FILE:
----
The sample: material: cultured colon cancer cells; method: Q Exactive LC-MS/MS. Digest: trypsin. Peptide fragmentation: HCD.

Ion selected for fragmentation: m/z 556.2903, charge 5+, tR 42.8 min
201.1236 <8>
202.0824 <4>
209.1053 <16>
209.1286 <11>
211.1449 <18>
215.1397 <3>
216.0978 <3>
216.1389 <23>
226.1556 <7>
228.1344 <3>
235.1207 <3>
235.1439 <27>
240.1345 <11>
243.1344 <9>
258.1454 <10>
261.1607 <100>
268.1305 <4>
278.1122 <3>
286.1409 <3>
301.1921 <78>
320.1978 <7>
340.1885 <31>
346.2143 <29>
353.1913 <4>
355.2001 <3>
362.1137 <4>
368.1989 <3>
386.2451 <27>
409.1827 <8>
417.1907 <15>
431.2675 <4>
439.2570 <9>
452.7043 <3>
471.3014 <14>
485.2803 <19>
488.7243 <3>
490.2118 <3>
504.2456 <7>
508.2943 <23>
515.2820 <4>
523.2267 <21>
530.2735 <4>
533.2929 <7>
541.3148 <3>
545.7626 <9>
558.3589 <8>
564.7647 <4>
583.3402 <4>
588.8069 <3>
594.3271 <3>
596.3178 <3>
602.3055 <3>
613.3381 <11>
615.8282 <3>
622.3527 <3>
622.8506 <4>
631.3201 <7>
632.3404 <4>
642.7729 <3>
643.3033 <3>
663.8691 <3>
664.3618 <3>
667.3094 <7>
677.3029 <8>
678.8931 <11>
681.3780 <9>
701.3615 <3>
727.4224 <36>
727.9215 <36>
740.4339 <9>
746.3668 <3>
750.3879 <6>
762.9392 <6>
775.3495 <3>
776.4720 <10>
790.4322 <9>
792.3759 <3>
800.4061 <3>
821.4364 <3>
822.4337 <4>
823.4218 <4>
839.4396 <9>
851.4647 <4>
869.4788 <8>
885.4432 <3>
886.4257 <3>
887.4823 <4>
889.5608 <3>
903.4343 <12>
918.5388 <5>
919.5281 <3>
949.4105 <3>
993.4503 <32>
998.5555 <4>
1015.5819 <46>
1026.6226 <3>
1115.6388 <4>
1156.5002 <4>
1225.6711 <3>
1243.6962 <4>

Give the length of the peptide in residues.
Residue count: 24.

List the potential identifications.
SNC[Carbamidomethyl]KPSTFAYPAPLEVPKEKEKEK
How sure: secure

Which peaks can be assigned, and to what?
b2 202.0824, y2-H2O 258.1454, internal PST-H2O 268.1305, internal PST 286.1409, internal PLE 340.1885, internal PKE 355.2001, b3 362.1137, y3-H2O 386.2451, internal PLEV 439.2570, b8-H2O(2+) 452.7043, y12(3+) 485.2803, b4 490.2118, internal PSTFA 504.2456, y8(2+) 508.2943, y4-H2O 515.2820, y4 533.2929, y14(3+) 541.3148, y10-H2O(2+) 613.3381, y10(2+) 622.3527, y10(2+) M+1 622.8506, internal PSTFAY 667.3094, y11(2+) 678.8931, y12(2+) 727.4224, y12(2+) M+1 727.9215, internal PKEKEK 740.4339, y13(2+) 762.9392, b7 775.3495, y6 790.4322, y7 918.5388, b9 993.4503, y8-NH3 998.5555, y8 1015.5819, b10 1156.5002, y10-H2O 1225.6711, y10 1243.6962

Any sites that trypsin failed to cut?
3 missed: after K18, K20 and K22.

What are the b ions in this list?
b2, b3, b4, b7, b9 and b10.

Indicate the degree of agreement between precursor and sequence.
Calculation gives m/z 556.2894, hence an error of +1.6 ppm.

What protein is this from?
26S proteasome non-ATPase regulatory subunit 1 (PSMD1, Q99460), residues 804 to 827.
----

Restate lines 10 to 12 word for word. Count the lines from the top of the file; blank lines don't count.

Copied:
216.1389 <23>
226.1556 <7>
228.1344 <3>